Reading Poettering’s “Why systemd?” article is also revealing of character. The article essentially consists of a long list of Systemd features, with crosses marked for other init systems which don’t have those same features, which masquerades as an unbiased comparison. The only pretence of humility is at the end, where there’s a red mark against Systemd for lack of maturity. The whole thing reads a bit like a propaganda pamphlet, and the concluding remark – I believe that momentum is clearly with systemd. We invite you to join our community and be part of that momentum – helps to cement this perception. It’s a little bit creepy, really.
On the other hand, Poettering is by no means stupid. The initial announcement and discussion of Systemd is well worth a read, as it highlights many of the fundamental ideas behind the software, and some of it is in fact quite clever. Which brings us to the technical side of things.
I don’t believe there’s necessarily anything wrong with Systemd on a technical level (but hold that thought, because the key word here is necessarily – I’ll elaborate on that a bit later). There are certainly some real problems that it seeks to address. The old “runlevel” system from Sys V init systems never made any real sense, and there were always issues managing service dependencies with such a system (if you want to run A and B, and B requires A to be started before it is itself started, how do you arrange that?). Although I don’t personally have much experience with Upstart, Poettering’s initial Systemd announcement gives a reasonable critique (if it is indeed correct). So there was space, I think, for an init system which provided proper service management; i.e. which allows starting and stopping individual services, and will automatically start their depencies / stop their dependents if required.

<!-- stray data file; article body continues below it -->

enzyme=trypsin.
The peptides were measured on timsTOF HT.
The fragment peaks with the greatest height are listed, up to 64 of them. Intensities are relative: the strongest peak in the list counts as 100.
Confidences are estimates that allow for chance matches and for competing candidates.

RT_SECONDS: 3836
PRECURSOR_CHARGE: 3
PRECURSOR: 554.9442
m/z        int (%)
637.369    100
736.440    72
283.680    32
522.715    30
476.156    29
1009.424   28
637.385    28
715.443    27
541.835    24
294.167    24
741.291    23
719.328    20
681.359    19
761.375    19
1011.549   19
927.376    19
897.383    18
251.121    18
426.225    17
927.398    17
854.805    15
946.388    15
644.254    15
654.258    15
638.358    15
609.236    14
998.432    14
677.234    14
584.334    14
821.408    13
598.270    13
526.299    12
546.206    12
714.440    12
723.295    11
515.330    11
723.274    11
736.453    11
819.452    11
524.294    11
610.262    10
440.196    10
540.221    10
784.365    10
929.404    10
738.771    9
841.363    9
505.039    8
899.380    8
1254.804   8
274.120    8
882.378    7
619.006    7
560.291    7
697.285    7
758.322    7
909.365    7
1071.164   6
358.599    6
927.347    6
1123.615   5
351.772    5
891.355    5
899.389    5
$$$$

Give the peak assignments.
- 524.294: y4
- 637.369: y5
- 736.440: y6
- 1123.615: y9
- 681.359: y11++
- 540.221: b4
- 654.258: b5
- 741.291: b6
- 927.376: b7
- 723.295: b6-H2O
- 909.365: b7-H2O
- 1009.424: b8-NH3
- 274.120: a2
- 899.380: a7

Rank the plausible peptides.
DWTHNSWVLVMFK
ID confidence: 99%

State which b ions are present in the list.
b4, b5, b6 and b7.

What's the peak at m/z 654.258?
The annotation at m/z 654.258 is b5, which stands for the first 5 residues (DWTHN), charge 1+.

On the other hand, Systemd does a lot more than just provide service management. Some of these things are, I personally think, unarguably worthwhile or at least “not harmful”. Allowing parallel startup of services falls into this category, as does socket-based activation, where the service manager opens a socket on behalf of some service, and only starts the service when a client connects to the service (for one thing, this means the service isn’t actually running and consuming resources when it’s not actually needed, and for another thing, this simplifies handling of service dependencies so that they do not, in many cases, need to be explicitly configured).